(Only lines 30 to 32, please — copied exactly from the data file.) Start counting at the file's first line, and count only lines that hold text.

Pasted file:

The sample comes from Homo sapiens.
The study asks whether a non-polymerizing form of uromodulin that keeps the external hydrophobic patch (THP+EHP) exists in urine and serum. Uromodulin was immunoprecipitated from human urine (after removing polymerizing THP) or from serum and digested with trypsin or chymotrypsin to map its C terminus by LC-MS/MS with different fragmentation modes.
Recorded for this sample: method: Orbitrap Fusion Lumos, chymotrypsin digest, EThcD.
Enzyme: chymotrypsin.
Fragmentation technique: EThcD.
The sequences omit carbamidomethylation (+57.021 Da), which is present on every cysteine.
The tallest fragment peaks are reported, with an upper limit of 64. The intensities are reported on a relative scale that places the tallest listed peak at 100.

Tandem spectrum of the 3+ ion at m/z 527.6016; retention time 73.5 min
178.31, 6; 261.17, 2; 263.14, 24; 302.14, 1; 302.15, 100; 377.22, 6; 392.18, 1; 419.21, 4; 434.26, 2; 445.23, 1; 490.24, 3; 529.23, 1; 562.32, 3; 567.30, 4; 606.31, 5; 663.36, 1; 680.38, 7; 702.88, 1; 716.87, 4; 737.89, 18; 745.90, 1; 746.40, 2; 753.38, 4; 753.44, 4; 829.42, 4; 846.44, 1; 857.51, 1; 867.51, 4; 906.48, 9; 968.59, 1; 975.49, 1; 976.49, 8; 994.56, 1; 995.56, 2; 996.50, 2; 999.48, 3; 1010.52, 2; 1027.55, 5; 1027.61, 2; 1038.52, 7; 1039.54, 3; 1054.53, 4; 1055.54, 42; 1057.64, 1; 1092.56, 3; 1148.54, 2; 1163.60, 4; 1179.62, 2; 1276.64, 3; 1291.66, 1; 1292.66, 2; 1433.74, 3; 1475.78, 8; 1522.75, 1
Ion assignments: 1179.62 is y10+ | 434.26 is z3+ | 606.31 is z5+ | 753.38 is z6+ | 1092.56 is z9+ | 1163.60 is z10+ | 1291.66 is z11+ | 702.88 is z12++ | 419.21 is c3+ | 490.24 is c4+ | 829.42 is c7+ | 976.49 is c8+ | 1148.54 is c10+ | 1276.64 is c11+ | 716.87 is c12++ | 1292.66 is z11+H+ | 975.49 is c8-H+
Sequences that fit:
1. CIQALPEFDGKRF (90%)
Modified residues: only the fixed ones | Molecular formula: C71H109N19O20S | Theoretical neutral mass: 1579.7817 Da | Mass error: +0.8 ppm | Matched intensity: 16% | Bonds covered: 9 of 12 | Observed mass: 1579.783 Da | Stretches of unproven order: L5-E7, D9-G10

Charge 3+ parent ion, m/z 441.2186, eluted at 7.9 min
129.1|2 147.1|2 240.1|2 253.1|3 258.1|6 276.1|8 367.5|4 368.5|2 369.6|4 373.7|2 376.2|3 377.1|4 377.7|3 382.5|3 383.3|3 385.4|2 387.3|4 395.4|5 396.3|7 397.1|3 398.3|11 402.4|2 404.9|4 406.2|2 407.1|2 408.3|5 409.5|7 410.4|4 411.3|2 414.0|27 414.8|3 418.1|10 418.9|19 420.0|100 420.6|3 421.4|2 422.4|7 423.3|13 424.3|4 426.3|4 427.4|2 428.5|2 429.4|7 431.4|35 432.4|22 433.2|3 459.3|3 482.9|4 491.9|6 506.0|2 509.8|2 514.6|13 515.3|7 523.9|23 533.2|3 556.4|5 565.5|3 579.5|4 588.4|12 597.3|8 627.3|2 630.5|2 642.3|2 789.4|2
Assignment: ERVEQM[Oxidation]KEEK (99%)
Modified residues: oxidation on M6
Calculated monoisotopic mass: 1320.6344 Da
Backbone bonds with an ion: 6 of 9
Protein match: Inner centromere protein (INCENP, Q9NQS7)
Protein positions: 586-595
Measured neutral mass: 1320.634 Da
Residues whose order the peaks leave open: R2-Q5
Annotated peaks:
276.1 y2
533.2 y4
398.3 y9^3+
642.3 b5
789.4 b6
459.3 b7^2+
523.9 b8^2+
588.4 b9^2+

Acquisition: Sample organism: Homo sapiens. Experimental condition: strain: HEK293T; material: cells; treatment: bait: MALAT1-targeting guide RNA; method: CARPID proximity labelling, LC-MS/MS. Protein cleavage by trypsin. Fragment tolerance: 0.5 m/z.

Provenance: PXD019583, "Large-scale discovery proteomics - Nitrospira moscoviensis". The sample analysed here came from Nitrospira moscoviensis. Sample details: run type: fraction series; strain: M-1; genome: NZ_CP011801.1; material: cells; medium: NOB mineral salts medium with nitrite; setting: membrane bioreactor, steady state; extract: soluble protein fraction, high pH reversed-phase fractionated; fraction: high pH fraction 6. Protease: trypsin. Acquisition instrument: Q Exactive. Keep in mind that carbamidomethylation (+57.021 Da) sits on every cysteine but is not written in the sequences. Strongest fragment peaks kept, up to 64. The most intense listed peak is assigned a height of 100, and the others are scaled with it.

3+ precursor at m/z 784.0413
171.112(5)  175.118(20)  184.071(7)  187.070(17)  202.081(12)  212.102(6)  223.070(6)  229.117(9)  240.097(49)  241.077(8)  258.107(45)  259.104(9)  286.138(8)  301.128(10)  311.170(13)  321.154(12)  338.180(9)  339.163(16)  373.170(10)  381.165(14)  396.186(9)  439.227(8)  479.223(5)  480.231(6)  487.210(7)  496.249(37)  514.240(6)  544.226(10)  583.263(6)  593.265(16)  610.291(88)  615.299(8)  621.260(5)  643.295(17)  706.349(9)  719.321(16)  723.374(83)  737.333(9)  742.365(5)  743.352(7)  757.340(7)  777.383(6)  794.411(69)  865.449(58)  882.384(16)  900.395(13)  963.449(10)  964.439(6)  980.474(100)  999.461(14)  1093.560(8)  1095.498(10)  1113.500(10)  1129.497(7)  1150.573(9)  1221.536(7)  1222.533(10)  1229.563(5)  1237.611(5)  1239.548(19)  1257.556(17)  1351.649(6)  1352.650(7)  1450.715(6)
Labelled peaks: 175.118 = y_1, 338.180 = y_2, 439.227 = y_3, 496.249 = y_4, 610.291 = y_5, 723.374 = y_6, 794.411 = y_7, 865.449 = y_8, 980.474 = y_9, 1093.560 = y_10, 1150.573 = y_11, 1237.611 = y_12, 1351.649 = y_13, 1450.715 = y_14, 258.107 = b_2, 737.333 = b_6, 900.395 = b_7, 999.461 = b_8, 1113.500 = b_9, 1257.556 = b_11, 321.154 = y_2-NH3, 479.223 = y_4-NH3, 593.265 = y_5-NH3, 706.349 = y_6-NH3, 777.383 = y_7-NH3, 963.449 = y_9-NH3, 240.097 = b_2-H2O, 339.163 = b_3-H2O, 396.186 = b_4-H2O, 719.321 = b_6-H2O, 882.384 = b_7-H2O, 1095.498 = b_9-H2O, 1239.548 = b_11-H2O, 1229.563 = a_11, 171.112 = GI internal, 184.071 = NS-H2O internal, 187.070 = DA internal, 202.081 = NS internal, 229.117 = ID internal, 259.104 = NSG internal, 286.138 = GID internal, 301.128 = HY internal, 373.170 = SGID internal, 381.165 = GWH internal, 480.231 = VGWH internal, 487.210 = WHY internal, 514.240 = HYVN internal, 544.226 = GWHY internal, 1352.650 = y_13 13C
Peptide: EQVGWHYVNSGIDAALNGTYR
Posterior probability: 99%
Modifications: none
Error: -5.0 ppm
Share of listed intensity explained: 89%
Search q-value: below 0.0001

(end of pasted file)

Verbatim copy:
459.3 b7^2+
523.9 b8^2+
588.4 b9^2+